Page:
But there have been many really nice moments too, which is always worth sharing to keep your balance: such as making new friends online (some that I even got to meet this year in real life) and going to my very first concert in Miami with a band I fell in love with. I spent a lot more time getting to know my sister: helping her with Physics homework, giving her ideas for her artwork, playing Harry Potter video games, listening to the Scott Pilgrim soundtrack in the car, reading Ethan Frome aloud together so she wouldn’t fall asleep. I spent some time cooking with Mom and writing stories for Nana. I spent some time with friends, which is always a nice excuse to leave the house, even though I wish there was more of it. Mostly, there are just friends scattered everywhere: I’ve kept up with my really good friend Melissa in Orlando (watching Jeopardy! on Skype together and helping to keep ourselves sane), I wrote letters to my friend Thea in Wisconsin, I helped my friend Genie from New Zealand procrastinate on her thesis (and she’s helped me procrastinate in other ways), I started a secret blog with my friend Zying that is just between the two of us.





I made some new pen pals and talked to fellow writers. I managed to get myself motivated in times of dejection and insecurity, and sometimes inadvertently inspired others as well (reading through some old things online, I always find that kind of surprising—to look over some of these messages I’ve gotten). I pushed myself to finish writing projects (Letters for Burning, my collective effort ended up being over 100,000 words long). I learned a bit more about the publishing industry and the art of editing, I found new book blogs and literary journals to possibly submit to, and of course, I discovered great new books and music and films.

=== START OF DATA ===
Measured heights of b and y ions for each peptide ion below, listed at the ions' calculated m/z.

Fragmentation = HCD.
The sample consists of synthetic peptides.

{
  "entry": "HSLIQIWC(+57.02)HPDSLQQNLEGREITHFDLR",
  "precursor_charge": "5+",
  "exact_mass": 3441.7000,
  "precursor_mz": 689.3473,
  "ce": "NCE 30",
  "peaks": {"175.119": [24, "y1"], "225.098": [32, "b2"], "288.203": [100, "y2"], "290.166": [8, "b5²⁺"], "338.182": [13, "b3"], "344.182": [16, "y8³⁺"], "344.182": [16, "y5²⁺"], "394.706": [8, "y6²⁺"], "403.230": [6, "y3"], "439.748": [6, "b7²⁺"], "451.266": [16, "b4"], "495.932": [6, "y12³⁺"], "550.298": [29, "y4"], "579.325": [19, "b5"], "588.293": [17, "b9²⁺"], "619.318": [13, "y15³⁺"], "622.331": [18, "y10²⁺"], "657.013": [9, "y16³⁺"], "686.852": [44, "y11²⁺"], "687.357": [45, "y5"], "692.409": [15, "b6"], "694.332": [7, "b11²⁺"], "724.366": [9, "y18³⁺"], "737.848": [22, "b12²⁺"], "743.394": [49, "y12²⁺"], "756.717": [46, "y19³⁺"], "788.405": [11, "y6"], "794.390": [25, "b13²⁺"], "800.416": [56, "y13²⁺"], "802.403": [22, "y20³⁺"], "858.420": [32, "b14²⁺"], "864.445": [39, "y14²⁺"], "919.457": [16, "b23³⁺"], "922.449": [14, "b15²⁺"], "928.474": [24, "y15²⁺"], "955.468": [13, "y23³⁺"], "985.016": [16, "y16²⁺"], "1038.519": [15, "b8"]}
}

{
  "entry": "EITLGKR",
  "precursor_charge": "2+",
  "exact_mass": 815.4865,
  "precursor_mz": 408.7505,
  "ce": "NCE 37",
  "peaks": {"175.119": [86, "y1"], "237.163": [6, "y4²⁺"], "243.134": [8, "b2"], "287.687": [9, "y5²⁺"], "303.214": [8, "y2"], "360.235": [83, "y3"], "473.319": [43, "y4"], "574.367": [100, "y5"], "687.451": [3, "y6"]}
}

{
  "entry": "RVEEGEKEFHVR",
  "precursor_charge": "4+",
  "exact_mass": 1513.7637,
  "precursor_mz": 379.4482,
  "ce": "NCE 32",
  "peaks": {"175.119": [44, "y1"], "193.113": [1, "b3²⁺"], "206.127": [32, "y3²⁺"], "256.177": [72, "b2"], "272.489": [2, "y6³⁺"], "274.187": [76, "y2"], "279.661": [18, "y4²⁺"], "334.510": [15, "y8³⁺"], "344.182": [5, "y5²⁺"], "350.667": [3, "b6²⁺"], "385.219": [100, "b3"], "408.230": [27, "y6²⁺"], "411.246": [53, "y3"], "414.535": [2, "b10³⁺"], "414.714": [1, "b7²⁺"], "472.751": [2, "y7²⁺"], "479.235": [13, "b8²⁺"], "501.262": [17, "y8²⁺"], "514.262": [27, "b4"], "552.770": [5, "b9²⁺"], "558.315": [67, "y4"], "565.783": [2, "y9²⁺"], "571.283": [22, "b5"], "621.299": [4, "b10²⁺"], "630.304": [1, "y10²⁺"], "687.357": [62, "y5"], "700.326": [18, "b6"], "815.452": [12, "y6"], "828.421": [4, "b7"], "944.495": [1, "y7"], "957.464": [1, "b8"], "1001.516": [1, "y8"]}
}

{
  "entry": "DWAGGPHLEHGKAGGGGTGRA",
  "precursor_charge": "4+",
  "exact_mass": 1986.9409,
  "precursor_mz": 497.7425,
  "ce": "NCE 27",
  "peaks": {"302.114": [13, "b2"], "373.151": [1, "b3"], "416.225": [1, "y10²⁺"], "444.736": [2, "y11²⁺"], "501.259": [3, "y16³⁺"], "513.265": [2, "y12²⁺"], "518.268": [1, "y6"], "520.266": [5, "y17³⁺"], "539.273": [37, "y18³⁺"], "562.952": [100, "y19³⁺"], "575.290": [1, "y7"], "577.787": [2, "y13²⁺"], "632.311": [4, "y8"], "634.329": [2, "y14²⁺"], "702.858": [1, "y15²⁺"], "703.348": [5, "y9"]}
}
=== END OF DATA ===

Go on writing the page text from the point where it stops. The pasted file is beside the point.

Sharing is caring—this is not everything obviously, but here are some things that defined 2011 for me, and maybe they’ll interest you too.

Books:
Black Hole by Charles Burns
The Scott Pilgrim graphic novels by Bryan Lee O’Malley
To the Lighthouse by Virginia Woolf
A Visit from the Goon Squad by Jennifer Egan
The Heart is a Lonely Hunter by Carson McCullers
Not Simple by Natsume Ono
Blood Music by Greg Bear
The Realm of Possibility by David Levithan
The Complete Stories of Flannery O’Connor by Flannery O’Connor
Feed by M.T. Anderson
Ethan Frome by Edith Wharton
Midnight’s Children by Salman Rushdie

Films:
Heathers
Son of Rambow
Exit through the Gift Shop
Run Lola Run (AKA Lola Rennt)
Moonstruck
In the Mood for Love
Frida
The Dreamers
American Splendor
Rabbit Hole
Marwencol
La Vie en Rose
Ghost in the Shell
Au Revoir, Les Enfants
Super
Paprika
An Education

Songs:
“After the Rain” & “Constant Surprises” by Little Dragon
“Boy Lilikoi” by Jónsi
“Down by the Water” by PJ Harvey
“Black Sheep” by Metric
“Sadness is a Blessing” by Lykke Li
“What Else is There?” & “Circuit Breaker” by Röyksopp
“Pavlov’s Daughter” by Regina Spektor
“Lions!” & “Quiet” by Lights
“A Cause Des Garcons” remix by Yelle
“Comme des Enfants” & “Berceuse” by Coeur de Pirate
“Belle à en Crever” by Olivia Ruiz
“Je suis un Homme” by Zazie
“Rolling in the Deep” by Adele
“Soldier of Love” by Sade
“Parting Gift” by Fiona Apple
“Basic Space” & “Islands” by The XX
“Video Games” by Lana del Rey

Misc.:
My 8tracks mixes
This American Life
The complete Daria DVDs
Jónsi and Alex
Pogo’s remixes of the real world
Simon Amstell’s standup
American McGee’s Alice games
Myers-Briggs personality tests
Baby chameleons
Kate Beaton
Other People